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We are back with the second installment of “How to Assess Your Art Program.” In Part 1, I covered Steps 1-4. We talked about what to assess, how to decide when to assess and how to choose the questions that best fit your student’s learning outcomes. Today, I’d like to share what happens after the assessment is through, and will cover grading the assessment, ensuring consistency in grading and what to do with the scores.
How to Assess Your Art Program: Part 2
Step 4: Grading the Assessment
Because our assessment was performance in nature, our art department knew we needed common expectations when grading the assessments. We didn’t want any scores to be skewed because of human error. The first step was developing a checklist we all followed when grading. This checklist was a consensus in our PLC, we all agreed to these standards. Here is the rubric for one Power Standard in our 5th grade assessment. All checklists were put into a Power Point for easy reference each year.
Because our district uses standard based grading, we matched our assessment checklist to represent this system. A 3 means the student met the standard. 2 is making progress, and 1 is not making adequate progress.
Step 5: Keeping Scoring Consistent
Because we have 7 art teachers all giving the same assessment, our team decided to take some extra steps to ensure that one teacher wasn’t grading to easy, or too hard. We wanted the assessment to be as accurate as possible, district wide. This is where Inter-Rater Reliability comes in. We all scored a sampling of each other’s student assessments. We put the score we would give on a sticky note. Everyone does this around the circle, Then, if there are discrepancies we have a discussion about why, and come to a consensus as to how we will eventually grade. The Inter-Rater Reliability should happen before you score all of your assessments.
In the sample above we had a discussion about the back lines of the cube. Would we count this one a 3, even if the back line was a bit crooked? This made for a good conversation. We had to be picky, and in the end, it made a huge difference in our outcomes.
Step 6: How to Record Your Scores
We developed a handy spreadsheet to record all of the scores for each Power Standard onto. We wanted separate data for each power standard, as well as averages of all the power standards combined. This will let us know what areas students are doing well in, and what areas students are mastering. Combining scores gives us an overall feeling for how our curriculum and art department is doing.
The scoring was so easy, because it only involved tallies, dividing the number of students who earned a “3” by the total number of students to get your percentage for each Power Standard. The percentage is what administration craves. They want to know what percentage of your students are proficient. We considered a 3, meeting the standard, proficient.
We also make a district spreadsheet where each teacher’s data was entered to get district wide totals.
Step 7: Using the Data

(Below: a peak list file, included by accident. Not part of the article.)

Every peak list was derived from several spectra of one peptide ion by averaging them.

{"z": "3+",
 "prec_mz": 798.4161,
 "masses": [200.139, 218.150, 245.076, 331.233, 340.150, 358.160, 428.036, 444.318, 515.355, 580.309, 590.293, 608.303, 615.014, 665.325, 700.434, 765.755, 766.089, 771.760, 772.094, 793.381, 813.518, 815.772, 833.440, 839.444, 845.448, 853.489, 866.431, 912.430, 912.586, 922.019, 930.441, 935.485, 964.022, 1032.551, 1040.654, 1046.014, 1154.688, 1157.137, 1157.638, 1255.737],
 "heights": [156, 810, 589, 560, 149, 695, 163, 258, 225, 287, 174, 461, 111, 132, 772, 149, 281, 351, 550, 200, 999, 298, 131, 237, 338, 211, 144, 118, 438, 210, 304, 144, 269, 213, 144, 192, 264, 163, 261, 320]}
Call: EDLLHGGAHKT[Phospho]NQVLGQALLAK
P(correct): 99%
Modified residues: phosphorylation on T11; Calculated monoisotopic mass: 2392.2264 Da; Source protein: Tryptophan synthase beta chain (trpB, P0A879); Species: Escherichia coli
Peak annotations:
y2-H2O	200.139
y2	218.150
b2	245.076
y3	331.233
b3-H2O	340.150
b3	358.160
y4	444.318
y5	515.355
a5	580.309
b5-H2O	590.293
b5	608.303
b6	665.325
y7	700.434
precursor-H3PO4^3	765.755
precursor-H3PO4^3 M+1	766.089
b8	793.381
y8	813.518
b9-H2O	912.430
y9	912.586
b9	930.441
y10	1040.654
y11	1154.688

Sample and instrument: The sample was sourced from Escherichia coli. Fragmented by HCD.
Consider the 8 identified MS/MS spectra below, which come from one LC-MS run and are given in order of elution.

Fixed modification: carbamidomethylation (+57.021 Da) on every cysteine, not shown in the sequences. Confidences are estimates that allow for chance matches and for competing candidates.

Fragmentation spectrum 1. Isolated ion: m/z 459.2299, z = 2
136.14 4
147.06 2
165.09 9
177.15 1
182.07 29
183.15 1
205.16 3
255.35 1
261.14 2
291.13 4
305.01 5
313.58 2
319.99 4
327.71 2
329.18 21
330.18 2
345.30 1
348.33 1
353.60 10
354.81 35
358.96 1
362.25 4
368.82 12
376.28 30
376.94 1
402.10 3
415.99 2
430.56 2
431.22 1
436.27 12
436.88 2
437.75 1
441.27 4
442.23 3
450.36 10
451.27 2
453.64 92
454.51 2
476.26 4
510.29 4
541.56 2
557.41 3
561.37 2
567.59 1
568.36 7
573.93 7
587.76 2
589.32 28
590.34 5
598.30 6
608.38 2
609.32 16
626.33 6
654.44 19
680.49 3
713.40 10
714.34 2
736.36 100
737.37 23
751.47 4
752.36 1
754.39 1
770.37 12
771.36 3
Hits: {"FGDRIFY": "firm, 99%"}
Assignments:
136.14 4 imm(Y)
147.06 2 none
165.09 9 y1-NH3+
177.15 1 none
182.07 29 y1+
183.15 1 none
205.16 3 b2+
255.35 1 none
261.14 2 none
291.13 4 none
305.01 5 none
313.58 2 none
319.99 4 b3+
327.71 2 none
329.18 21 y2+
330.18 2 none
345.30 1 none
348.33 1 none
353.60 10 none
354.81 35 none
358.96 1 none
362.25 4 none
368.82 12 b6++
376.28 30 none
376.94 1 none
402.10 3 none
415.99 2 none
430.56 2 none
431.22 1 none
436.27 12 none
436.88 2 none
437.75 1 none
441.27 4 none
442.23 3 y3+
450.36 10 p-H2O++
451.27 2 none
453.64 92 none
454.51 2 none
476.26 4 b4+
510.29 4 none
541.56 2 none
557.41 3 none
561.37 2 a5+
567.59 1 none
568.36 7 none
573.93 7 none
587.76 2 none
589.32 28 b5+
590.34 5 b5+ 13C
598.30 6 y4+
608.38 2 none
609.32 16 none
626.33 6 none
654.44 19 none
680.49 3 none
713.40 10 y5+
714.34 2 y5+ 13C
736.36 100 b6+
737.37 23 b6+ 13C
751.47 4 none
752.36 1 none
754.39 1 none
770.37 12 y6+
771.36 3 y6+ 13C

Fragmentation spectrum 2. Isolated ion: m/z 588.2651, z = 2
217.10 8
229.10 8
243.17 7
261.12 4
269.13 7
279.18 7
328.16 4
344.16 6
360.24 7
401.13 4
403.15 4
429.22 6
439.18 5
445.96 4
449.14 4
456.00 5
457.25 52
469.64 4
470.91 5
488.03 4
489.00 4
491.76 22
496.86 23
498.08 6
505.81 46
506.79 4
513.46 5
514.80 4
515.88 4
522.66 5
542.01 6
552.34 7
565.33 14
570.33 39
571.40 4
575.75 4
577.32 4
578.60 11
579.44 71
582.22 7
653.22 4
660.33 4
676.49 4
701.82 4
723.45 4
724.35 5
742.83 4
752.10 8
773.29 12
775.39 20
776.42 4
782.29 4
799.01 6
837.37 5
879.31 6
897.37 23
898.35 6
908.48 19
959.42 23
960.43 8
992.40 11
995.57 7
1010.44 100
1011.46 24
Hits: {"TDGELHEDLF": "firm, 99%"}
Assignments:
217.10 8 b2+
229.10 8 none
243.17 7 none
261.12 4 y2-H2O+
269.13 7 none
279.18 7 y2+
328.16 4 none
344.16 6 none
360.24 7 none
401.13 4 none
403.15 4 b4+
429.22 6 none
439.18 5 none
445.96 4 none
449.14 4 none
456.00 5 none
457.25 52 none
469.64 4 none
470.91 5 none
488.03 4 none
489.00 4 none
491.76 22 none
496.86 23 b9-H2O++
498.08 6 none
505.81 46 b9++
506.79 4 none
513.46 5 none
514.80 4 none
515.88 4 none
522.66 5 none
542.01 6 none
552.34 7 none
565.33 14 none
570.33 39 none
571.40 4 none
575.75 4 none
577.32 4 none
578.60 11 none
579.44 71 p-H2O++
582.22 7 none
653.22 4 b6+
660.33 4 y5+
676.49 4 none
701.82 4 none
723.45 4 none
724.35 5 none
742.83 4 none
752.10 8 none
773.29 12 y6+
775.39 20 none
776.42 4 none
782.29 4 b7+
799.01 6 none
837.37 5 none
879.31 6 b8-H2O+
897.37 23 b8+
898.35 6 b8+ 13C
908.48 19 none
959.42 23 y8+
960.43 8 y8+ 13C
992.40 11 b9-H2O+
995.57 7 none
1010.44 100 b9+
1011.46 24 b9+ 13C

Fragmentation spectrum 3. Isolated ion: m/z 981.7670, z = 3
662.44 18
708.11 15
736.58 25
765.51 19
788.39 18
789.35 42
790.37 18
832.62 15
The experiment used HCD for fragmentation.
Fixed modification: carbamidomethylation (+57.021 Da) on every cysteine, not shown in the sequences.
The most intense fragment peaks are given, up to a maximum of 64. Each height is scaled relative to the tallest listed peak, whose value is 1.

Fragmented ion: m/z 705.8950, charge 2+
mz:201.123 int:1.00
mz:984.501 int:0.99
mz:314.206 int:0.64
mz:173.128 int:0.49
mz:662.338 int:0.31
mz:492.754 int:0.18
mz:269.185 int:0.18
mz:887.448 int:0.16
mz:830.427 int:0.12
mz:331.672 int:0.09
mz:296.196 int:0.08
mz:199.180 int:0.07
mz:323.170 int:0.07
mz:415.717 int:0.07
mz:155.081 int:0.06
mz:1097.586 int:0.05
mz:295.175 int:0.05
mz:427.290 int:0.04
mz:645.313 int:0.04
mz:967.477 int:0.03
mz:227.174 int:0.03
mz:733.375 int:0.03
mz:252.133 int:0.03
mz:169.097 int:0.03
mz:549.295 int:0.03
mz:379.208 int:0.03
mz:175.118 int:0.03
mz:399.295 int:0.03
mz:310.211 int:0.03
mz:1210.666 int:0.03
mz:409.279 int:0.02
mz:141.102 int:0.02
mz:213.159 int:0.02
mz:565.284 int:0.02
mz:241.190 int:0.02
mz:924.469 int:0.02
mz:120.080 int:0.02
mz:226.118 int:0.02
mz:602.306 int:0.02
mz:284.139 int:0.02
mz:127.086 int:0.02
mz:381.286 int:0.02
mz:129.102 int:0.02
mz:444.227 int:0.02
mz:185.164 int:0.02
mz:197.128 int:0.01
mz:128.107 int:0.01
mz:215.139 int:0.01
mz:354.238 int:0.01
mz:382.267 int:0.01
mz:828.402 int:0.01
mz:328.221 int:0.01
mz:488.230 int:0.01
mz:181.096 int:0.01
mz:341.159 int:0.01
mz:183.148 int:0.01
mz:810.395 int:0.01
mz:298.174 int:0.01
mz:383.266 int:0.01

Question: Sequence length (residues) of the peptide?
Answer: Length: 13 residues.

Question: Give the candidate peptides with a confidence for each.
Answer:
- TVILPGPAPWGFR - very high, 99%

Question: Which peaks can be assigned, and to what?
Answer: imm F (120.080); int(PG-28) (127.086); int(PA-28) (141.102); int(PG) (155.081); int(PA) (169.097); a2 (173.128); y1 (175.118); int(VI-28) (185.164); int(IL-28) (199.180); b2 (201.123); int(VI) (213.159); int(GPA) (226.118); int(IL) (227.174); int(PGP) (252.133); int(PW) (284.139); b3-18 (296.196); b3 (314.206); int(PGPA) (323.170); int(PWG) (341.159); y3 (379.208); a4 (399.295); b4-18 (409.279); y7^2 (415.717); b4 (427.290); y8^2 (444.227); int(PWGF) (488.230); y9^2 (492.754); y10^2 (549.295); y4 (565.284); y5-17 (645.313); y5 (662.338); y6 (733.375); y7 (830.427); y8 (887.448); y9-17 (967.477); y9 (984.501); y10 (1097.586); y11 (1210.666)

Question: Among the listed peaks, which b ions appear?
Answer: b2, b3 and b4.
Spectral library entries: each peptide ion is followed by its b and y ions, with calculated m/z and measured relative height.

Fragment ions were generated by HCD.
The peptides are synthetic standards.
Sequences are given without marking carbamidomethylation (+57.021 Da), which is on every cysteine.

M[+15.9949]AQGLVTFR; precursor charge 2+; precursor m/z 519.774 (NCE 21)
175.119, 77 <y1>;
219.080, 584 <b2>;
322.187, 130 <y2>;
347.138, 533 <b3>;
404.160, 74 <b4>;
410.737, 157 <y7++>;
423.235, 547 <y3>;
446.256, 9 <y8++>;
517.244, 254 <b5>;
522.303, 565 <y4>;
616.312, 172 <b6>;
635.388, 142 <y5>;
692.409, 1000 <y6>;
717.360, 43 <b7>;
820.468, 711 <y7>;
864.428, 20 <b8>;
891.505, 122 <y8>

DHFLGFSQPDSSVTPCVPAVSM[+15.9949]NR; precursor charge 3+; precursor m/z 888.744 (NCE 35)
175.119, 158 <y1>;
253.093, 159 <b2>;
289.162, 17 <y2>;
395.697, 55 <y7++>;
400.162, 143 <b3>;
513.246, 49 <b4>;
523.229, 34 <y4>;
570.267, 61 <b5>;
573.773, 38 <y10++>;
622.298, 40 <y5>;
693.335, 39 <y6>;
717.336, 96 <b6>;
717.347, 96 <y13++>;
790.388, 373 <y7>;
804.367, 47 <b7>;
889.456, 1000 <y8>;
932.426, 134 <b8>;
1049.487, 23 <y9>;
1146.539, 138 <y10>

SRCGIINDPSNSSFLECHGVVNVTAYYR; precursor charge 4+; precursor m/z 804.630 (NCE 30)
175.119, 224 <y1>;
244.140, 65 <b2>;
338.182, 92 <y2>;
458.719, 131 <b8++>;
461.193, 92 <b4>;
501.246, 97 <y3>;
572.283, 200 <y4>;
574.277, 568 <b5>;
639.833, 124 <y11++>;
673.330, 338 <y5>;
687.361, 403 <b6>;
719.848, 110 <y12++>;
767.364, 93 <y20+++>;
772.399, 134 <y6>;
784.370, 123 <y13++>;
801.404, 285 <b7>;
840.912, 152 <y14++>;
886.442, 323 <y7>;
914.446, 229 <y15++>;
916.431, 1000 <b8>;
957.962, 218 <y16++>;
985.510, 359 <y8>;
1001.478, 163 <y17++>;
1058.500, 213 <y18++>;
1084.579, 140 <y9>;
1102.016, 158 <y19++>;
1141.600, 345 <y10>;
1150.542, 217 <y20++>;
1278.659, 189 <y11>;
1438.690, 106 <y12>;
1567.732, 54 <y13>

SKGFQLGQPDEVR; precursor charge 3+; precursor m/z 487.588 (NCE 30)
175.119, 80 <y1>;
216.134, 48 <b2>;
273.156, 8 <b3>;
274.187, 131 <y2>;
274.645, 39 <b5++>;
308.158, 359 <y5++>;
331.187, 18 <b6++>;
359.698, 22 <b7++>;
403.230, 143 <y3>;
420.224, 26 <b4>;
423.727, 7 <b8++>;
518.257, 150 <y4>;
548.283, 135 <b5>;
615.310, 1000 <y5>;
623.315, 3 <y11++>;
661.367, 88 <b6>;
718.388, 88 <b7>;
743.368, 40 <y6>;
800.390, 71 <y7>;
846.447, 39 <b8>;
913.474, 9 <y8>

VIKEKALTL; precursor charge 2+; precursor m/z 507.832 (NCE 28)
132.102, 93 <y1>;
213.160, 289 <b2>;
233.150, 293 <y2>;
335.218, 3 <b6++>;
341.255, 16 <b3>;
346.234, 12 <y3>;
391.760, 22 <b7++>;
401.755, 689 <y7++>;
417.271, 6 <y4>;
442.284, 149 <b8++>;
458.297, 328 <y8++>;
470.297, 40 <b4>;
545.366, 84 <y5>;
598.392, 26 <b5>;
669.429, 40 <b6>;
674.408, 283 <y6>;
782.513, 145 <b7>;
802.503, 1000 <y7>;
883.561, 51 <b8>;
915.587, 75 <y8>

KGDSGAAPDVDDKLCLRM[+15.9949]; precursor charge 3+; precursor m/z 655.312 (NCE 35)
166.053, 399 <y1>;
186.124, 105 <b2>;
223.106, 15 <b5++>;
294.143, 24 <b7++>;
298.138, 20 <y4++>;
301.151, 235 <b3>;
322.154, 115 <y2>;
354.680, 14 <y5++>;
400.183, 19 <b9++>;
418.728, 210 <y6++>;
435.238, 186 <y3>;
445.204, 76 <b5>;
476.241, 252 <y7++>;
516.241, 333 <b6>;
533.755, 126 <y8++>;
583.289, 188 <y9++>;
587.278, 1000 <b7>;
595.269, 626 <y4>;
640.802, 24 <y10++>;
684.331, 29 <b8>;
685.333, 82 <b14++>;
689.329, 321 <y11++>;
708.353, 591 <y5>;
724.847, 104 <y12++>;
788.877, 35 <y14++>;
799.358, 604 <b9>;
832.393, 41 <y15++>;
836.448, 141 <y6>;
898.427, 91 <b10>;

So, now you have some data that represents your art program. What do you do with these numbers?
First and foremost, the data is for YOU, the teacher. If most students bombed the question on “one – point perspective,” it can help you take a look at why. Was it how you taught the concept? Did you hand hold too much during the project and students were not allowed to practice independently? Was your question on the assessment misleading? Once you get to the root of the issue with your assessment you can begin to plan how you will improve your teaching for next year to hopefully raise your scores. Next year, you won’t see the same students in 5th grade, but that doesn’t matter. You don’t track year to year by student. You track an overall program score for that grade level. I will compare 5th grade last year to 5th grade this year when looking at how I did as a teacher.
You can also use the data as advocacy. Send it to administration, celebrate with your staff, email your principal your results. We have to formaly submit our data to the district, so for us, this sharing step is not an option. Even if the numbers aren’t what you want, it will give you a goal to work towards and be a learning experience. The fact that you have data, you know where you are at, and you can use it to improve, is what most administration wants to see.
By creating a program evaluation you can not only inform your instruction you can advocate for your art program in a number of ways. A quick, simple, and meaningful assessment won’t hurt you or your students; It can only help! As much as we don’t want to admit it, it’s becoming increasingly more important for the arts to find a way to showcase student learning in new ways.
If someone approached you today and asked for data to support the learning in your art program could you answer them? Is the artwork enough anymore?
Think about it long and hard.
What goals do you have regarding assessment?
Miss the first installment of “How to Assess Your Art Program?? Check it out right here!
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